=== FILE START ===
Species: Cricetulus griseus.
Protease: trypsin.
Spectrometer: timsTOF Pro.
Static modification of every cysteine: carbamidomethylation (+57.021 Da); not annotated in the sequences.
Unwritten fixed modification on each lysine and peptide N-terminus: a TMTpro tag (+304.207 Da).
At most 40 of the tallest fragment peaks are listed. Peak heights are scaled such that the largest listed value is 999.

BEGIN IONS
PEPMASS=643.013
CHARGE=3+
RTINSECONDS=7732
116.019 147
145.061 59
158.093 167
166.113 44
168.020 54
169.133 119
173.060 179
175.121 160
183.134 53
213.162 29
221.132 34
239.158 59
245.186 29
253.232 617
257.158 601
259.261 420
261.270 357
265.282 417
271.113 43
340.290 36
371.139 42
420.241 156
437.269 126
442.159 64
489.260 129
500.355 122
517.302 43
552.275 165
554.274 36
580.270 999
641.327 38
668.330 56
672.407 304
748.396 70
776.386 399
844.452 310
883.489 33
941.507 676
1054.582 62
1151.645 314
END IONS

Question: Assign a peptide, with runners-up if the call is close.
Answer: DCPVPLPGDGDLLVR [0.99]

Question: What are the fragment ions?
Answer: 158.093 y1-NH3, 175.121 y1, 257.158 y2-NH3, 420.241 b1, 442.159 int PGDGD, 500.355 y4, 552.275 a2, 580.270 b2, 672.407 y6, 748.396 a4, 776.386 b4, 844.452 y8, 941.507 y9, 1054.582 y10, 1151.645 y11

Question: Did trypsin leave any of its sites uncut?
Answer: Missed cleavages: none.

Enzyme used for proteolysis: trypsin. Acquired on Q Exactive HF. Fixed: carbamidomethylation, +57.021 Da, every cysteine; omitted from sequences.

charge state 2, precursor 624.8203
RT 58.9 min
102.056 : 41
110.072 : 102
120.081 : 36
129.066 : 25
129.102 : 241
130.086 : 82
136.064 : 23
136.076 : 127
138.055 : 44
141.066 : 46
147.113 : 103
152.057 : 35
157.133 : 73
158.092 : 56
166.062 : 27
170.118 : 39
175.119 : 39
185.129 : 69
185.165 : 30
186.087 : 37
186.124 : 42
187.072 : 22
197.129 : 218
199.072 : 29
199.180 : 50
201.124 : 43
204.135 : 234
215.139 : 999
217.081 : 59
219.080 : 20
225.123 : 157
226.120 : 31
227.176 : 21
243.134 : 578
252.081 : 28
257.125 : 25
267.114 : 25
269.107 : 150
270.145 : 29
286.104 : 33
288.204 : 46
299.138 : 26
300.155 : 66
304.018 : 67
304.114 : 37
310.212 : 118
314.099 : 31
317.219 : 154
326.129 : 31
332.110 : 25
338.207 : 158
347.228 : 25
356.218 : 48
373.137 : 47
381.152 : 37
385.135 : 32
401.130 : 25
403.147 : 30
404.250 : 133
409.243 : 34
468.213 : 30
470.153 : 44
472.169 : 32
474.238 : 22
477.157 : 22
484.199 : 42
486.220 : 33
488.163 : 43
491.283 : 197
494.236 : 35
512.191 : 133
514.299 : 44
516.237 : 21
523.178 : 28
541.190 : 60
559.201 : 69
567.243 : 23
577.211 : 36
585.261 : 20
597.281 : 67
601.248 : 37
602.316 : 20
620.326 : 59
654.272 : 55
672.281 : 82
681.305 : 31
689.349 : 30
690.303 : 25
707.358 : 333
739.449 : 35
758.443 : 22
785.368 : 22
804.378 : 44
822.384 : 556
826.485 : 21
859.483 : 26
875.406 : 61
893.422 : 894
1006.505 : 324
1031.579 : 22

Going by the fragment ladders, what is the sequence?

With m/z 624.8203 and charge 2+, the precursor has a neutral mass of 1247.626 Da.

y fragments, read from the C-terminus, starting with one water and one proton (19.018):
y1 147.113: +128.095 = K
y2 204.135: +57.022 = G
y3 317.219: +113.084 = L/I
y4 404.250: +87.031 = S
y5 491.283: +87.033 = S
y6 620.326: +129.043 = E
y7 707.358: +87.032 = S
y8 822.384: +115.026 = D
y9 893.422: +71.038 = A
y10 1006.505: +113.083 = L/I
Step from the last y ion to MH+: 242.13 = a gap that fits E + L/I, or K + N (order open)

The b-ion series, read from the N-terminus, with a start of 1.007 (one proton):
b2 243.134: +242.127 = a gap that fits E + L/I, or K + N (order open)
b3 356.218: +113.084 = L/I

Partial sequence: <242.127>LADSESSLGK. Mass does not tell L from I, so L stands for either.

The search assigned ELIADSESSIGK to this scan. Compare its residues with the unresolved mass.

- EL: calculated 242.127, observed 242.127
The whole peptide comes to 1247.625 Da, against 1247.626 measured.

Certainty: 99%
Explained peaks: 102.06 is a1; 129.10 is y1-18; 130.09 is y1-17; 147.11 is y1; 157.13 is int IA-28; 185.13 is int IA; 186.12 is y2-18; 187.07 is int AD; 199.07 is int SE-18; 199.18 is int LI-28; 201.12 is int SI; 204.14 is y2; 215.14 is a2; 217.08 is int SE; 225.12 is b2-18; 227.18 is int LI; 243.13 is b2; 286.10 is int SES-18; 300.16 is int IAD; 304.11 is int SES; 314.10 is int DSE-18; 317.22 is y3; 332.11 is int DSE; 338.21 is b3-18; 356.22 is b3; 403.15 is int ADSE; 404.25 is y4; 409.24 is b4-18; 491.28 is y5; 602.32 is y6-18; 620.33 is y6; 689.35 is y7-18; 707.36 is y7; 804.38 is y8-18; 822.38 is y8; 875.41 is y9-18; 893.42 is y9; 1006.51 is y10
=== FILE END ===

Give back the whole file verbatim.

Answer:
Species: Cricetulus griseus.
Protease: trypsin.
Spectrometer: timsTOF Pro.
Static modification of every cysteine: carbamidomethylation (+57.021 Da); not annotated in the sequences.
Unwritten fixed modification on each lysine and peptide N-terminus: a TMTpro tag (+304.207 Da).
At most 40 of the tallest fragment peaks are listed. Peak heights are scaled such that the largest listed value is 999.

BEGIN IONS
PEPMASS=643.013
CHARGE=3+
RTINSECONDS=7732
116.019 147
145.061 59
158.093 167
166.113 44
168.020 54
169.133 119
173.060 179
175.121 160
183.134 53
213.162 29
221.132 34
239.158 59
245.186 29
253.232 617
257.158 601
259.261 420
261.270 357
265.282 417
271.113 43
340.290 36
371.139 42
420.241 156
437.269 126
442.159 64
489.260 129
500.355 122
517.302 43
552.275 165
554.274 36
580.270 999
641.327 38
668.330 56
672.407 304
748.396 70
776.386 399
844.452 310
883.489 33
941.507 676
1054.582 62
1151.645 314
END IONS

Question: Assign a peptide, with runners-up if the call is close.
Answer: DCPVPLPGDGDLLVR [0.99]

Question: What are the fragment ions?
Answer: 158.093 y1-NH3, 175.121 y1, 257.158 y2-NH3, 420.241 b1, 442.159 int PGDGD, 500.355 y4, 552.275 a2, 580.270 b2, 672.407 y6, 748.396 a4, 776.386 b4, 844.452 y8, 941.507 y9, 1054.582 y10, 1151.645 y11

Question: Did trypsin leave any of its sites uncut?
Answer: Missed cleavages: none.

Enzyme used for proteolysis: trypsin. Acquired on Q Exactive HF. Fixed: carbamidomethylation, +57.021 Da, every cysteine; omitted from sequences.

charge state 2, precursor 624.8203
RT 58.9 min
102.056 : 41
110.072 : 102
120.081 : 36
129.066 : 25
129.102 : 241
130.086 : 82
136.064 : 23
136.076 : 127
138.055 : 44
141.066 : 46
147.113 : 103
152.057 : 35
157.133 : 73
158.092 : 56
166.062 : 27
170.118 : 39
175.119 : 39
185.129 : 69
185.165 : 30
186.087 : 37
186.124 : 42
187.072 : 22
197.129 : 218
199.072 : 29
199.180 : 50
201.124 : 43
204.135 : 234
215.139 : 999
217.081 : 59
219.080 : 20
225.123 : 157
226.120 : 31
227.176 : 21
243.134 : 578
252.081 : 28
257.125 : 25
267.114 : 25
269.107 : 150
270.145 : 29
286.104 : 33
288.204 : 46
299.138 : 26
300.155 : 66
304.018 : 67
304.114 : 37
310.212 : 118
314.099 : 31
317.219 : 154
326.129 : 31
332.110 : 25
338.207 : 158
347.228 : 25
356.218 : 48
373.137 : 47
381.152 : 37
385.135 : 32
401.130 : 25
403.147 : 30
404.250 : 133
409.243 : 34
468.213 : 30
470.153 : 44
472.169 : 32
474.238 : 22
477.157 : 22
484.199 : 42
486.220 : 33
488.163 : 43
491.283 : 197
494.236 : 35
512.191 : 133
514.299 : 44
516.237 : 21
523.178 : 28
541.190 : 60
559.201 : 69
567.243 : 23
577.211 : 36
585.261 : 20
597.281 : 67
601.248 : 37
602.316 : 20
620.326 : 59
654.272 : 55
672.281 : 82
681.305 : 31
689.349 : 30
690.303 : 25
707.358 : 333
739.449 : 35
758.443 : 22
785.368 : 22
804.378 : 44
822.384 : 556
826.485 : 21
859.483 : 26
875.406 : 61
893.422 : 894
1006.505 : 324
1031.579 : 22

Going by the fragment ladders, what is the sequence?

With m/z 624.8203 and charge 2+, the precursor has a neutral mass of 1247.626 Da.

y fragments, read from the C-terminus, starting with one water and one proton (19.018):
y1 147.113: +128.095 = K
y2 204.135: +57.022 = G
y3 317.219: +113.084 = L/I
y4 404.250: +87.031 = S
y5 491.283: +87.033 = S
y6 620.326: +129.043 = E
y7 707.358: +87.032 = S
y8 822.384: +115.026 = D
y9 893.422: +71.038 = A
y10 1006.505: +113.083 = L/I
Step from the last y ion to MH+: 242.13 = a gap that fits E + L/I, or K + N (order open)

The b-ion series, read from the N-terminus, with a start of 1.007 (one proton):
b2 243.134: +242.127 = a gap that fits E + L/I, or K + N (order open)
b3 356.218: +113.084 = L/I

Partial sequence: <242.127>LADSESSLGK. Mass does not tell L from I, so L stands for either.

The search assigned ELIADSESSIGK to this scan. Compare its residues with the unresolved mass.

- EL: calculated 242.127, observed 242.127
The whole peptide comes to 1247.625 Da, against 1247.626 measured.

Certainty: 99%
Explained peaks: 102.06 is a1; 129.10 is y1-18; 130.09 is y1-17; 147.11 is y1; 157.13 is int IA-28; 185.13 is int IA; 186.12 is y2-18; 187.07 is int AD; 199.07 is int SE-18; 199.18 is int LI-28; 201.12 is int SI; 204.14 is y2; 215.14 is a2; 217.08 is int SE; 225.12 is b2-18; 227.18 is int LI; 243.13 is b2; 286.10 is int SES-18; 300.16 is int IAD; 304.11 is int SES; 314.10 is int DSE-18; 317.22 is y3; 332.11 is int DSE; 338.21 is b3-18; 356.22 is b3; 403.15 is int ADSE; 404.25 is y4; 409.24 is b4-18; 491.28 is y5; 602.32 is y6-18; 620.33 is y6; 689.35 is y7-18; 707.36 is y7; 804.38 is y8-18; 822.38 is y8; 875.41 is y9-18; 893.42 is y9; 1006.51 is y10